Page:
“Perhaps I should wish that for myself as well, then,” she said, smiling at the loving look in Edmund’s eye, “for that is what I wish as well.”
Unfortunately, Teresa wouldn’t get the chance to make her wish. During the night, she got viciously ill. However, she insisted that Edmund go with his siblings on the hunt. “Go, Ed, I’ll be fine on my own for a bit. Kaha and Danika will look after me.”
“Are you sure? I don’t want to leave you when you’re not feeling well.”
“Ed, I’ll be fine. It’ll probably be better in a day or so. Go on; have fun with your family. I’ll be here waiting for you when you get back, I promise.”
“Very well.” He kissed her gently and pulled away. “I’ll be home before you know it.”
“Be safe,” she said as he hurried off down the hall, “and kept Peter straight! You know how he gets!”
“I will!” he called back. “I love you!”
“I love you, too! Hurry back!” She watched from the balcony as the four rode off into the early-morning light. She was reclining in her room when something hit her. It was nothing physical, just a feeling, but she cried out in agony at it.
“Teresa! What’s wrong?” Danika asked, hurrying over to her.
“Don’t—know!” Teresa choked out, clutching her chest in pain.
“Danika, go get Lillian!” The she-wolf padded quickly out the door, and Shunkaha came up to her. “Teresa, what hurts?”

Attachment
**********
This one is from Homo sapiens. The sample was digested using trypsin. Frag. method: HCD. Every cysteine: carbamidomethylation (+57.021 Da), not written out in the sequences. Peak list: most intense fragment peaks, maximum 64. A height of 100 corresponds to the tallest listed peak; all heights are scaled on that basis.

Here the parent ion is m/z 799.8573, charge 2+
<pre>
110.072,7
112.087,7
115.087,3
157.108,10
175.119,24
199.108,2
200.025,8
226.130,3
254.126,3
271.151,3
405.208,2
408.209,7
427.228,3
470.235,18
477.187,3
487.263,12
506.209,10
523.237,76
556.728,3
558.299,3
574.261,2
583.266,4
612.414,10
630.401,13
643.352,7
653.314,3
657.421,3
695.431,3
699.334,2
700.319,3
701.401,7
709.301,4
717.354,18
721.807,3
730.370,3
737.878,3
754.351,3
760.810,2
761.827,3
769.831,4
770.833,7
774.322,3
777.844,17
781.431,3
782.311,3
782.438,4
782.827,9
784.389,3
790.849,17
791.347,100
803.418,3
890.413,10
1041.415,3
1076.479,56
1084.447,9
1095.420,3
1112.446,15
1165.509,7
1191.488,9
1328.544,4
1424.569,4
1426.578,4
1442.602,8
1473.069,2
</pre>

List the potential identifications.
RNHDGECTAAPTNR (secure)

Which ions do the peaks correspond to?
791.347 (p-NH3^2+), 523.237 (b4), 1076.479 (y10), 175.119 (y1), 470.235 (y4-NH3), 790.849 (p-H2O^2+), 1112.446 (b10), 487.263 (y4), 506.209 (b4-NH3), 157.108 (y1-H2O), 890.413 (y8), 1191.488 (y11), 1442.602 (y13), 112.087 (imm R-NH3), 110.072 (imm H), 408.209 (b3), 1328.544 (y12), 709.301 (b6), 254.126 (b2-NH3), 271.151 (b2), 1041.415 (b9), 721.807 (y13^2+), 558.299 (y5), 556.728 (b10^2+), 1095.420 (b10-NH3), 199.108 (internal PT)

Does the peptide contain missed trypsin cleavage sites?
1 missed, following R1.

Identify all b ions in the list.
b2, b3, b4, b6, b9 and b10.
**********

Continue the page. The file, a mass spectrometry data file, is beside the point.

“My—my chest! Kaha, make it stop!” The wolf and the faun came back in at that moment. Lillian came and looked her over, brows creased in worry.
“I don’t know what the cause is,” she confessed. “Is your magic flaring up?” Teresa shook her head. “Did you eat something strange?” Another shake.
“She said her chest hurts.”
“I do not know what is going on. I can give you something to help with the pain, but that is all.” Teresa nodded and held out a shaking hand. “No, no, just open your mouth.” Eagerly, she obeyed and swallowed the medicine. She was asleep not five minutes later, discomfort clear on her face.
When Teresa opened her eyes again, she realized that the pain had gone, but a dull ache still remained. She sat up and put a shaky hand to her head. Looking around, she saw that it was nighttime, as the candles in her room had been lit. She began to rise from her bed, but a voice stopped her. “Rest, child, you have been through much this day.”
“Aslan?” Teresa asked, looking up as the great lion entered her room.